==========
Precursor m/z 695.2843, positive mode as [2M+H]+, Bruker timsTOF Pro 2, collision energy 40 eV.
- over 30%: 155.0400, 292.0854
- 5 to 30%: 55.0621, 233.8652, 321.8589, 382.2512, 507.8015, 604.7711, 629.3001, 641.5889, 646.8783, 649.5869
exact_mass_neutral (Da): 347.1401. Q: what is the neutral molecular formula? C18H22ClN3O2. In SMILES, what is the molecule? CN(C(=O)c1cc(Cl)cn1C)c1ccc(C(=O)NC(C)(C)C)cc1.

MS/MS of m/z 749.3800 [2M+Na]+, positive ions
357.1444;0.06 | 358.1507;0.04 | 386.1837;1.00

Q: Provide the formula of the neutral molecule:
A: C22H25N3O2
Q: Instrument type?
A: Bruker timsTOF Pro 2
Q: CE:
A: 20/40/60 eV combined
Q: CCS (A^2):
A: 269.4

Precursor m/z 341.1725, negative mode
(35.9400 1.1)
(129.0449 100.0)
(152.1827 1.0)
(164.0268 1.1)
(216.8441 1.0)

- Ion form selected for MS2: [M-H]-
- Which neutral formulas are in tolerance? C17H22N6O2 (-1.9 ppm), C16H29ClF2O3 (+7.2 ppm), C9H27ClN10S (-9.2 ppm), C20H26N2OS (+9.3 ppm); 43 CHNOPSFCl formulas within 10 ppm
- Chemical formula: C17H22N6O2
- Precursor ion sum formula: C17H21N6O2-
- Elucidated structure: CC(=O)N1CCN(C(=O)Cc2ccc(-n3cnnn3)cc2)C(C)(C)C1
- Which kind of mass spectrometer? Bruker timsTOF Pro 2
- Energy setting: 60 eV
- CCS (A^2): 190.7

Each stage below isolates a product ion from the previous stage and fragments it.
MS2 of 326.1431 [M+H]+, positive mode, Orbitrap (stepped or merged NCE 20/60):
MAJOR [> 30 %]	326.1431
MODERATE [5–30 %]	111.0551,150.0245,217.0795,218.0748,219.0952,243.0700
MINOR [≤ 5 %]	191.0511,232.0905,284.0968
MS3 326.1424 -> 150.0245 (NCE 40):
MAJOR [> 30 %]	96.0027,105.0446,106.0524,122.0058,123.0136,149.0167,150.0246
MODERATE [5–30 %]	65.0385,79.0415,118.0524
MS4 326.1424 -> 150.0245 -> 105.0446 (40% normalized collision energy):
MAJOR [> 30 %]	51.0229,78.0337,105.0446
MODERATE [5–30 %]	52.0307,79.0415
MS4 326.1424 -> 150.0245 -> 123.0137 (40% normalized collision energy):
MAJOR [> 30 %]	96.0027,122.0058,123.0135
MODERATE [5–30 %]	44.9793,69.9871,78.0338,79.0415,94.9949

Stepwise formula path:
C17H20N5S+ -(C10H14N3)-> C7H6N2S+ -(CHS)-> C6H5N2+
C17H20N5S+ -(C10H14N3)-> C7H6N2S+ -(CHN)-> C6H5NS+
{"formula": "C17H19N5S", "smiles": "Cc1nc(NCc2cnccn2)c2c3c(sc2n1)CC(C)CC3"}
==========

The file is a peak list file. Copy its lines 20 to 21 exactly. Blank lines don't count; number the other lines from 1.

(216.8441 1.0)

- Ion form selected for MS2: [M-H]-